Josephine Beavers Shines at Feinstein’s/54 Below
By Jeffrey Lyle Segal — Times Square Chronicles March 18, 2020
If you ever worry that it’s too late to do what you want to do, look for inspiration to jazz vocalist Josephine Beavers, who will prove you wrong. Ms. Beavers is a warm, classy, beautiful woman of a certain age, who has both a lively style, and a masterful control of her instrument. In what was both her professional singing debut and her Feinstein’s/54 Below debut, this Chicago native showed that talent has no age limits. Click HERE to read the full review on “The Times Square Chronicles“
Mixing Josephine Beaver’s Prime Time and Tracking Big Bands with Al Schmitt
Al Schmitt is mixing royalty. He has won over twenty Grammy Awards. His list of albums credits reads like the history of recorded music: Rosemary Clooney, Henry Mancini, Duke Ellington, Neil Young, Jefferson Airplane, Jackson Brown, Al Jarreau, Ray Charles, Toto, Steely Dan, Diana Krall… How many people can say they’ve been involved in sessions with Elvis Presley, Bob Dylan, Frank Sinatra and Paul McCartney? Click HERE to read the full article in Recording Magazine
Mr. C’s Show Preview: A “Rediscovered” Singer Returns to Chicago in November
By Jeff Cebulski — Chicago Jazz Magazine October 29, 2019 (www.chicagojazzmagazine.com)
Fans of the Great American Songbook—and of the singers that visit it—should be aware of the scheduled concert appearances at PianoForte Studios of singer Josephine Beavers and the Ed Vodicka [Quintet] on November 1st and 2nd.
Why? Because Ms. Beavers is a revelation, a “rediscovered” singer of standards who will be making a splash early in 2020 with the re-release of Prime Time, an exquisitely produced album that hearkens back to the great orchestral studio recordings of the ’50s and ’60s. Recorded in 1993 at the classic Capitol Studios in Los Angeles, Beavers and a band conducted by Vodicka (including trumpeter Conte Candoli, harmonicist Howard Levy, saxophonist Pete Christlieb, and drummer Larry Bunker) completed fifteen classic songs that were mixed and mastered by the all-time pros Al Schmitt and [Ron] McMaster. (read more)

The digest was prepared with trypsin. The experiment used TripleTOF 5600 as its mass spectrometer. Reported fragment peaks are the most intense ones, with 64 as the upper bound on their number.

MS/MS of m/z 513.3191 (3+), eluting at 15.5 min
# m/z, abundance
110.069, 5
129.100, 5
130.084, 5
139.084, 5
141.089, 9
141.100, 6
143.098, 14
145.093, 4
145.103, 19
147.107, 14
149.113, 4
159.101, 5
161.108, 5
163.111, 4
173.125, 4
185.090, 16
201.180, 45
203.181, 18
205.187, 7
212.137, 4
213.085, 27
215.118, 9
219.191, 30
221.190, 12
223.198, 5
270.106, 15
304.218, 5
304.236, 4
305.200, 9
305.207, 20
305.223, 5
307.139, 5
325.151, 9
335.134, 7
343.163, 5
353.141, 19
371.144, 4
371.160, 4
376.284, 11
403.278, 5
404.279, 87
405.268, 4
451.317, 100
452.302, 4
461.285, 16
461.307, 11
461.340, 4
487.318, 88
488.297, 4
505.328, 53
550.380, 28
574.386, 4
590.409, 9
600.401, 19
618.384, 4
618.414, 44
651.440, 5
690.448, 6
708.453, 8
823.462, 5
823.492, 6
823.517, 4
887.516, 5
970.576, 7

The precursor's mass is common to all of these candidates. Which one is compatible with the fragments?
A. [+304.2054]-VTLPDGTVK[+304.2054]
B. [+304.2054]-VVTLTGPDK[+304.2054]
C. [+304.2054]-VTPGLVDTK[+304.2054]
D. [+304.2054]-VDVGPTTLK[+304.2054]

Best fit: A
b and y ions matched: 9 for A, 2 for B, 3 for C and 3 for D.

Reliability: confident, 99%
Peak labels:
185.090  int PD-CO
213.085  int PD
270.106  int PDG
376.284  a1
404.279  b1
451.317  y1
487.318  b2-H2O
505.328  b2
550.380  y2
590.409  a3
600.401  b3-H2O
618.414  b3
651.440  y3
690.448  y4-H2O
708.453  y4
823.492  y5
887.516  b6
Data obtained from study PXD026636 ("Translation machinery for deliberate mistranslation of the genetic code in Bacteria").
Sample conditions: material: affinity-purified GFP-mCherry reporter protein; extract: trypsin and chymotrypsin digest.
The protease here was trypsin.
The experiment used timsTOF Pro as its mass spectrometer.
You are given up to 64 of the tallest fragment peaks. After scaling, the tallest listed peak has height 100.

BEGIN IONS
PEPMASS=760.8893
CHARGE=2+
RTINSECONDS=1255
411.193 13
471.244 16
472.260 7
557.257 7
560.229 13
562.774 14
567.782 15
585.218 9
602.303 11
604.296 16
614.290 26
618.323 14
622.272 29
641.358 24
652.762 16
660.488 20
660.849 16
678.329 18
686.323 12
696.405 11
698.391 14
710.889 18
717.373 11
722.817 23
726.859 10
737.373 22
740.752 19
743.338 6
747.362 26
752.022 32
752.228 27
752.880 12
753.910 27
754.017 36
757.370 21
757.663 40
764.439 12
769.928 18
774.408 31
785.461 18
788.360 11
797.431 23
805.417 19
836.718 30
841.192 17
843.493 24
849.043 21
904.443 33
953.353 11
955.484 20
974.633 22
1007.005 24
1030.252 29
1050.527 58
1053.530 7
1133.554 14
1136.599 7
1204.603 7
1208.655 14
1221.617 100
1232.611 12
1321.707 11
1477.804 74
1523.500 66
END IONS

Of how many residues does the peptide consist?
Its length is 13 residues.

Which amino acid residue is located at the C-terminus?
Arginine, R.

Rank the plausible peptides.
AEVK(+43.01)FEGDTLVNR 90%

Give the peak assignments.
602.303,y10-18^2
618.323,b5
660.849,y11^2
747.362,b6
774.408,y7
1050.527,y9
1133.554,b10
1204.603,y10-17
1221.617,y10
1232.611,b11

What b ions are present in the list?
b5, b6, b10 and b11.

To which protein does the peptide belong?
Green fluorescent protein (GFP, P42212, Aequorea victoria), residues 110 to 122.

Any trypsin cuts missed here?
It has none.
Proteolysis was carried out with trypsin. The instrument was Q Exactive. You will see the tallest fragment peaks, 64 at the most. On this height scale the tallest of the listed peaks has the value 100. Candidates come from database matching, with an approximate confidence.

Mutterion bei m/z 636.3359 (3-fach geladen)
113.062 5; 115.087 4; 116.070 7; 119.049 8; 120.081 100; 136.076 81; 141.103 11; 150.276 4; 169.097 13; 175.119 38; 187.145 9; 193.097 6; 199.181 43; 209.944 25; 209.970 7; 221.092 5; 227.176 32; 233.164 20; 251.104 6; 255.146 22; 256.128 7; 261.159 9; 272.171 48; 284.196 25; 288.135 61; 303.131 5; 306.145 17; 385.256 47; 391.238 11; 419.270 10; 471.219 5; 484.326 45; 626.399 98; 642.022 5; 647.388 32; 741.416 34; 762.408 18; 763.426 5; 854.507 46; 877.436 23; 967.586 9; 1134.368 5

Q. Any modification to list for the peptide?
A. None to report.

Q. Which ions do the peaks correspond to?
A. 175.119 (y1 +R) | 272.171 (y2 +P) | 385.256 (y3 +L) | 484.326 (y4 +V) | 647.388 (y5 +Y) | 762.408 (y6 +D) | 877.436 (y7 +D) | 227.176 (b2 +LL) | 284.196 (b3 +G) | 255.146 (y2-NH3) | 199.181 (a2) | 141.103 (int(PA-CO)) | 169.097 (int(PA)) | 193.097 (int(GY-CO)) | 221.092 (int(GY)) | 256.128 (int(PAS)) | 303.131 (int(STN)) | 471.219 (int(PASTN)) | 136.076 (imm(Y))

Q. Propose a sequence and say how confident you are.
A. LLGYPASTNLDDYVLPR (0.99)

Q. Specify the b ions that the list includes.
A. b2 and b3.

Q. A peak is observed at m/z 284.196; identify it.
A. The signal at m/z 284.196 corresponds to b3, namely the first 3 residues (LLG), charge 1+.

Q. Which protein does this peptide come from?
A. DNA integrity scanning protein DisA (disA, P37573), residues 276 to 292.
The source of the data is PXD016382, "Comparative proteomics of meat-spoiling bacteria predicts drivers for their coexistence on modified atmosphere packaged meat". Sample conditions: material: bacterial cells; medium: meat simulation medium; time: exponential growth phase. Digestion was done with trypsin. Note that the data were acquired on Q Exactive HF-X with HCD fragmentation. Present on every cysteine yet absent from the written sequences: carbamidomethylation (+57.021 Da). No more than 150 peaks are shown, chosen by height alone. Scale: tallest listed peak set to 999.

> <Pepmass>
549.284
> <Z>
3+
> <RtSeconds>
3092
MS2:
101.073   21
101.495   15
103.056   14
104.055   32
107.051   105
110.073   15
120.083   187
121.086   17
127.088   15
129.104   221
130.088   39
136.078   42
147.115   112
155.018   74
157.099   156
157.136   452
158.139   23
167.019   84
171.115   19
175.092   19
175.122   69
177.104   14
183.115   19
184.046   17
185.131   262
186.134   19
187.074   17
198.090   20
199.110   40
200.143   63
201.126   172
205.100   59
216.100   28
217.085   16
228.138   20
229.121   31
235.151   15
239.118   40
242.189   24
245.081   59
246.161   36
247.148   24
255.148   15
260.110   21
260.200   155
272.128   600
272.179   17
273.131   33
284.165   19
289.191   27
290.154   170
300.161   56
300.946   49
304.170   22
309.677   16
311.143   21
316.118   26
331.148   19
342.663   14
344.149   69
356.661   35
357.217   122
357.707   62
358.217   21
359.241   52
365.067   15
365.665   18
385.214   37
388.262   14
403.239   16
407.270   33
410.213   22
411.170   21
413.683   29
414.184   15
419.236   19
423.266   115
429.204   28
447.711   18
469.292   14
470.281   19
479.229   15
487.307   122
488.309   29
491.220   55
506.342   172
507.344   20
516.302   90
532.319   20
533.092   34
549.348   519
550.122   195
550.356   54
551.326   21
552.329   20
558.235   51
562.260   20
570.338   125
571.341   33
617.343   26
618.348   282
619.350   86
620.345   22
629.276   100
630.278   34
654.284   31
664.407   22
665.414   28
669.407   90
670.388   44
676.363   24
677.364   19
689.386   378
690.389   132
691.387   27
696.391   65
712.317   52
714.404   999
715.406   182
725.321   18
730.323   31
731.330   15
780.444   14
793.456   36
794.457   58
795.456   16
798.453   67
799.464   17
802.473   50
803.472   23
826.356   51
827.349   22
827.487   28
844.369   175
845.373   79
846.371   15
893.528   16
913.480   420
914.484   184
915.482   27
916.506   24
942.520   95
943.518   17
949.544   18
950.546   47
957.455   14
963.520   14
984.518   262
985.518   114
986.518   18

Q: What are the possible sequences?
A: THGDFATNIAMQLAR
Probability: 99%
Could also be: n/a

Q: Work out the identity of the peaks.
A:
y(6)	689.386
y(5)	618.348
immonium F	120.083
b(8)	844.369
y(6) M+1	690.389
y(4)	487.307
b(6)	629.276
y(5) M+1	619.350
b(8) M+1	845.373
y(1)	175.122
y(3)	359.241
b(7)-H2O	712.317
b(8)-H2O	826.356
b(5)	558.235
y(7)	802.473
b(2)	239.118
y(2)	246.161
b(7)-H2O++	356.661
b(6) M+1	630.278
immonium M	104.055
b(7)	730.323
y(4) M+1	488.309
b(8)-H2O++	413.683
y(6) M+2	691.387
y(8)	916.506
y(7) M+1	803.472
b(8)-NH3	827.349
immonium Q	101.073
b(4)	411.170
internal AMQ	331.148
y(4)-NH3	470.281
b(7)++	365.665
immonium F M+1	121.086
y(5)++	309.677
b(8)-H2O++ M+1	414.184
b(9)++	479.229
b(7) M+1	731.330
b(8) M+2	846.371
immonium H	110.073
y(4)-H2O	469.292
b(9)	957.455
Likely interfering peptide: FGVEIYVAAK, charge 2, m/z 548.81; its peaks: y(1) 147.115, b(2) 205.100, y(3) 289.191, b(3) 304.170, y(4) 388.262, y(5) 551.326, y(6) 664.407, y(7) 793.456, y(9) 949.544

JOSEPHINE BEAVERS at Feinstein’s at Vitello’s
Los Angeles / Wednesday July 10, 2019
Although she loved singing songs from the Great American Songbook when she was growing up, Josephine Beavers chose a more conventional life as a housewife, just singing now and then on the side for many years. However back in 1993 she had the opportunity of a lifetime, recording an album arranged and produced by her friend pianist Ed Vodicka that found her in the legendary Capitol studios joined by a large all-star orchestra. The upcoming reissue of that special music, which will be coming out in the fall, has inspired the singer to make a comeback after rarely performing during the past 30 years.
At Feinstein’s at Vitello’s, Josephine Beavers was joined by pianist Ed Vodicka, bassist Kirk Smith, drummer Kendall Kay, trumpeter Nolan Shaheed, and tenor-saxophonist Charles Owens. The rhythm section began the night with a nice relaxed and swinging version of “I’ve Got The World On A String,” the two horns made the group a quintet on Sonny Stitt’s “The Eternal Triangle,” and then Ms. Beavers began her extensive set with a joyous version of “I’ve Got A Lot Of Living To Do.” She had just begun her comeback two weeks earlier but already sounded quite comfortable and her voice was equal to how she sounded decades ago.
On such songs as “Where Or When,” a sensitive version (complete with verse) of “I’ve Got A Crush On You,” “Change Partners,” “Night And Day,” “I’ll Be Around,” a dramatic “Cry Me A River,” “’S Wonderful,” “The Good Life,” “But Beautiful,” and a voice-piano duet on “I’ll Be Seeing You,” Josephine Beavers put on a fine show, assisted by Vodicka’s excellent arrangements. The banter between the two between songs (the pianist was quite funny) added to the warm atmosphere that one felt in enjoying the comeback of Josephine Beavers.
I have seen Vitello’s performance space many times over the years under several different names and setups. It has never looked better than it does in its current version. The seats are more comfortable than before, the seating is much more logical (everyone can see the stage), and the décor is beautiful. One hopes for the success of this important room which is now being directed by Michael Feinstein.